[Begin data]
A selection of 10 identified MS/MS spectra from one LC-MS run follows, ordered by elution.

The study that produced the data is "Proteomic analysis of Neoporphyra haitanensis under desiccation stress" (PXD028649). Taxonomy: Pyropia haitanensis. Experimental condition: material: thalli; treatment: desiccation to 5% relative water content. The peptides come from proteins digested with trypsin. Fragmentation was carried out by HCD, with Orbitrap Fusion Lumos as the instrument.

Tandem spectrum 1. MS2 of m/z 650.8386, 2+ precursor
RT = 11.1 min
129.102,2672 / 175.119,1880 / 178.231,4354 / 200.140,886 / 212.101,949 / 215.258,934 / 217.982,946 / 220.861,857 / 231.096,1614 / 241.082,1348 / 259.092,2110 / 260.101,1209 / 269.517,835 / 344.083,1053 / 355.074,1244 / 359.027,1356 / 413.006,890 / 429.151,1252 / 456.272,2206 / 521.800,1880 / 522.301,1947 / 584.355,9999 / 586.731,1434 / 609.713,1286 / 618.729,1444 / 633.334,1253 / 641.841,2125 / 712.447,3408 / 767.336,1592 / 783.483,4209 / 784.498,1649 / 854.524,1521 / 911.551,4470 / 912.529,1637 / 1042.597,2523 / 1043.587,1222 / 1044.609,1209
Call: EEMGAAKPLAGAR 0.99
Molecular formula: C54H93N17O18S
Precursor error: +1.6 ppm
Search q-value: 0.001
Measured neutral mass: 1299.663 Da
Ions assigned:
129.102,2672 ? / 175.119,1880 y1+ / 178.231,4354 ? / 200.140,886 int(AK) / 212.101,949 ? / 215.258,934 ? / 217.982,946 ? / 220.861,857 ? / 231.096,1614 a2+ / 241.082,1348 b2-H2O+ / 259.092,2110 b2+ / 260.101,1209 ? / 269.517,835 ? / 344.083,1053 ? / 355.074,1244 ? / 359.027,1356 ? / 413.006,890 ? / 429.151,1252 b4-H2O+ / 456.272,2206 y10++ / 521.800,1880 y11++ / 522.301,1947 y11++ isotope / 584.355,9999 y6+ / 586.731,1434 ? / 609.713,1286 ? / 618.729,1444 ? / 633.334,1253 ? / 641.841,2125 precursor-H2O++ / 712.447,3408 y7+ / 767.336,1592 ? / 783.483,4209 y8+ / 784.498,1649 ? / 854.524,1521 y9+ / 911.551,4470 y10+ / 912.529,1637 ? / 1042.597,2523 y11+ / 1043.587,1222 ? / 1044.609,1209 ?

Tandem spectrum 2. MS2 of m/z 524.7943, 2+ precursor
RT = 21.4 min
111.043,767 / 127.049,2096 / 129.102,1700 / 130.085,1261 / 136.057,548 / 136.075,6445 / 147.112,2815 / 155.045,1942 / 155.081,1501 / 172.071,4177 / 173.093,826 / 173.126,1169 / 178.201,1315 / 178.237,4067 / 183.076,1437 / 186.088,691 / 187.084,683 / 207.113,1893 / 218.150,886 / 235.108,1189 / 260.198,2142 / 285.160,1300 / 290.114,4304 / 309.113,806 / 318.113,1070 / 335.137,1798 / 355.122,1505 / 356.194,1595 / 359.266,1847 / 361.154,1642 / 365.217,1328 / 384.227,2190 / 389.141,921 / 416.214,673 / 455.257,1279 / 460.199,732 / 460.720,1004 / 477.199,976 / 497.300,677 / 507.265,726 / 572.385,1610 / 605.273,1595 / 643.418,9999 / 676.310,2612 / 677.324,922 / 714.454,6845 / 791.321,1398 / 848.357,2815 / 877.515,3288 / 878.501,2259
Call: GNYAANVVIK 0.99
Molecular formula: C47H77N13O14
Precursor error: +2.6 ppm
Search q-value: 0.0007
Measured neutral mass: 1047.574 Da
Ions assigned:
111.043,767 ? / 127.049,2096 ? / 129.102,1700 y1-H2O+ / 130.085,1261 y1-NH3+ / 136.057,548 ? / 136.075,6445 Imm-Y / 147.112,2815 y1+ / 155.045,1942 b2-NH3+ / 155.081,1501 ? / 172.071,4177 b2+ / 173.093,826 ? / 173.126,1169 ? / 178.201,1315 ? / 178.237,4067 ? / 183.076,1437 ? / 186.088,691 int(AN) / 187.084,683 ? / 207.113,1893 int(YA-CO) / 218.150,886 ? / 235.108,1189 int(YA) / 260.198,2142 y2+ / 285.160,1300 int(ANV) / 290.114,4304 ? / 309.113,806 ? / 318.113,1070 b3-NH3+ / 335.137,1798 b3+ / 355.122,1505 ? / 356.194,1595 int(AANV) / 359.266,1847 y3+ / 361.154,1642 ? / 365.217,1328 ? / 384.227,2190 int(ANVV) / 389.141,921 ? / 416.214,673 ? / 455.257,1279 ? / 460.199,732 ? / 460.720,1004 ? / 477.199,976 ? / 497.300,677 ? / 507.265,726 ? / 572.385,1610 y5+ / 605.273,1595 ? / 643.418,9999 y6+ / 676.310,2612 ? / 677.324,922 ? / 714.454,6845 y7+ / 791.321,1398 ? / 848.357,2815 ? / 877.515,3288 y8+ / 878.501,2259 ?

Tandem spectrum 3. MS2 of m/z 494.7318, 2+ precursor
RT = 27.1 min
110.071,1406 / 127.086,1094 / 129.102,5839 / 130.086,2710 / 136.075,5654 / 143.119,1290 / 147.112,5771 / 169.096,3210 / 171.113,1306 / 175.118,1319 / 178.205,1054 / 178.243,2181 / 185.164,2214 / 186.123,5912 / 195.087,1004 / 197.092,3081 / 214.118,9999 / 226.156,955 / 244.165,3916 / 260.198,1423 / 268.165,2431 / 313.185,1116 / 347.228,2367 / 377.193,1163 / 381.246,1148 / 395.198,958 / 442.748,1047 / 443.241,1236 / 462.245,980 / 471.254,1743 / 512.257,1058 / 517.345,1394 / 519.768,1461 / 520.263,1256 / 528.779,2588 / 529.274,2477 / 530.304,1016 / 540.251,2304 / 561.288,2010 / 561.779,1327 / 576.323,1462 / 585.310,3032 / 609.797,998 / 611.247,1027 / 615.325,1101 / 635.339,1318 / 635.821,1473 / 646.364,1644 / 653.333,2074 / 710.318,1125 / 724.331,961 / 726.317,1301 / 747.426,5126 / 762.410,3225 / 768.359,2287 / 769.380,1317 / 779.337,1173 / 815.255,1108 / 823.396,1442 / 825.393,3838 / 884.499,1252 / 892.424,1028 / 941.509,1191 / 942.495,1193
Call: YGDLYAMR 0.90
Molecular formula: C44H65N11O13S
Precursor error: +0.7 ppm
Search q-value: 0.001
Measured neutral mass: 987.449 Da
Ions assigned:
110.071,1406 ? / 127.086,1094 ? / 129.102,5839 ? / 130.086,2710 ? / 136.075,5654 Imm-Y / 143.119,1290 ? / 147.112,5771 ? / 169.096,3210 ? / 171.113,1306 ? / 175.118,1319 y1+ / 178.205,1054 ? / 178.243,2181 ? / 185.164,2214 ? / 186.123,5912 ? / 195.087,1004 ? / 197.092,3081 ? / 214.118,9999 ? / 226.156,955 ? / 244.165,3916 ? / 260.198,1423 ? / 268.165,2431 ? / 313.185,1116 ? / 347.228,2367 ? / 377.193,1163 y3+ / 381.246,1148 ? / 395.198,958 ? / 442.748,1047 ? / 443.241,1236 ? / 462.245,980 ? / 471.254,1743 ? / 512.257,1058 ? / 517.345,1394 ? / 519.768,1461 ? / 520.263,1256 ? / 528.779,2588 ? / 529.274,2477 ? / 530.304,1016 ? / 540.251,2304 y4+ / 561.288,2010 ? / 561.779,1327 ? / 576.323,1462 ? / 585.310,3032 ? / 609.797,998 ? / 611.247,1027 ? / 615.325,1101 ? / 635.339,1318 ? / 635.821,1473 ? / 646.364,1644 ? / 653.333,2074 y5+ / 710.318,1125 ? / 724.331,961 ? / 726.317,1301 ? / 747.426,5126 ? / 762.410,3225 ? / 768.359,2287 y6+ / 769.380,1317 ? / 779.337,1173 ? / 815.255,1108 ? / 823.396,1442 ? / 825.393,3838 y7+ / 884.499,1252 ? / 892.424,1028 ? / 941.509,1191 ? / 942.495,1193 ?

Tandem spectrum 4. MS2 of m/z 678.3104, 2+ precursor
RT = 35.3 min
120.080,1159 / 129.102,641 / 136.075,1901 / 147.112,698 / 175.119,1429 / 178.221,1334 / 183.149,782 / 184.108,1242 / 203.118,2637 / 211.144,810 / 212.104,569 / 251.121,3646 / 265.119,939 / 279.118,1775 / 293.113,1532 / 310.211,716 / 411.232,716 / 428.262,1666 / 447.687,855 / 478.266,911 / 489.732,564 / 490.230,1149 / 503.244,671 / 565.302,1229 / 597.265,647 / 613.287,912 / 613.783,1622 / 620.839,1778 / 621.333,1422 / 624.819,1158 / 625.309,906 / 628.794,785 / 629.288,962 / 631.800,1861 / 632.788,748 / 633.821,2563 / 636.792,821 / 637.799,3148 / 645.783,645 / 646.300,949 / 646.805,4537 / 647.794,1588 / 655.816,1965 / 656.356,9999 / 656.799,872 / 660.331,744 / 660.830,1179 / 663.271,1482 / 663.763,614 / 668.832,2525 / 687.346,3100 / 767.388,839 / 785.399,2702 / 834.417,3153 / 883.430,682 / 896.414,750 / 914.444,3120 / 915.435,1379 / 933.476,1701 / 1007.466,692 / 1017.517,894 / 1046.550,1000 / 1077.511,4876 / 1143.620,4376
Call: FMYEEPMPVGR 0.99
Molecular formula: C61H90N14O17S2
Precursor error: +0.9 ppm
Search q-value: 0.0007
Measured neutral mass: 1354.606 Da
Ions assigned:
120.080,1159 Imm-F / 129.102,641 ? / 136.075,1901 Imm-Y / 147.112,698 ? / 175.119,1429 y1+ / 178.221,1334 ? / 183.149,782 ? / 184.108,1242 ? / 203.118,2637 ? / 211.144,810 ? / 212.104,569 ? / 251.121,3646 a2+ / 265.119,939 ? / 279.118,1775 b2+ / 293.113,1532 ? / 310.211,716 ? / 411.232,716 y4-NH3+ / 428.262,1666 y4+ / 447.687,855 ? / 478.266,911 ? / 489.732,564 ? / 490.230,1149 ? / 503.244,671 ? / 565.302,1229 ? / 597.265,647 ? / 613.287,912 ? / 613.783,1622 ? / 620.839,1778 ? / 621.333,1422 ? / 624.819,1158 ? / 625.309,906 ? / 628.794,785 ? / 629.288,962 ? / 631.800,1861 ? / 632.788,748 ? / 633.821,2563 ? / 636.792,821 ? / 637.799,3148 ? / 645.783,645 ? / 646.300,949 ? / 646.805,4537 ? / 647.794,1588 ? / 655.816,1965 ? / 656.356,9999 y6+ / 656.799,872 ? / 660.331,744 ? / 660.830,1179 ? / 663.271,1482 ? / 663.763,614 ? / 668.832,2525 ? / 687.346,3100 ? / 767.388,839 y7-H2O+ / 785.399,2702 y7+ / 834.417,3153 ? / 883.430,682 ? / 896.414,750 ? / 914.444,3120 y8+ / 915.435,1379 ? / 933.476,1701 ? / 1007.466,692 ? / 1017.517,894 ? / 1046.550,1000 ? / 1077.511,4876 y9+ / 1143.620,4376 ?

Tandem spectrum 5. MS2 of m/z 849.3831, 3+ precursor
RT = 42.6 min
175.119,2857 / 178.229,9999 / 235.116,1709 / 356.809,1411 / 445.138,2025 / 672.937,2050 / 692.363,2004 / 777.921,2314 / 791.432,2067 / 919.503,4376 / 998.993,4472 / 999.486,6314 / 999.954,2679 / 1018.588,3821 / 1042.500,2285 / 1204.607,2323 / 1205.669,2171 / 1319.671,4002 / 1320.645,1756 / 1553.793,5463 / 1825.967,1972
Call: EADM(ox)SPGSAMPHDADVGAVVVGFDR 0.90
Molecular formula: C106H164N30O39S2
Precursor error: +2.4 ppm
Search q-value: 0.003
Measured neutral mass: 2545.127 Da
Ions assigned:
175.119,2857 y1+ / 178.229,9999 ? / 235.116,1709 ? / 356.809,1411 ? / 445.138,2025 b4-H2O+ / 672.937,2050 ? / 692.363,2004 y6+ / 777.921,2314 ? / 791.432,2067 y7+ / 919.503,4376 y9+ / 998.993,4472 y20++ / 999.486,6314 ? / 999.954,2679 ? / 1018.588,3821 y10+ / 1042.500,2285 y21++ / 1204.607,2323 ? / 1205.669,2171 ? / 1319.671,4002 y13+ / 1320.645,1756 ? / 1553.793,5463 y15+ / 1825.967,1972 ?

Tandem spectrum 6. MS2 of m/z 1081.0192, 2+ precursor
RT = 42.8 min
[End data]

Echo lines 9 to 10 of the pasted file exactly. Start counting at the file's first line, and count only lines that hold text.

Search q-value: 0.001
Measured neutral mass: 1299.663 Da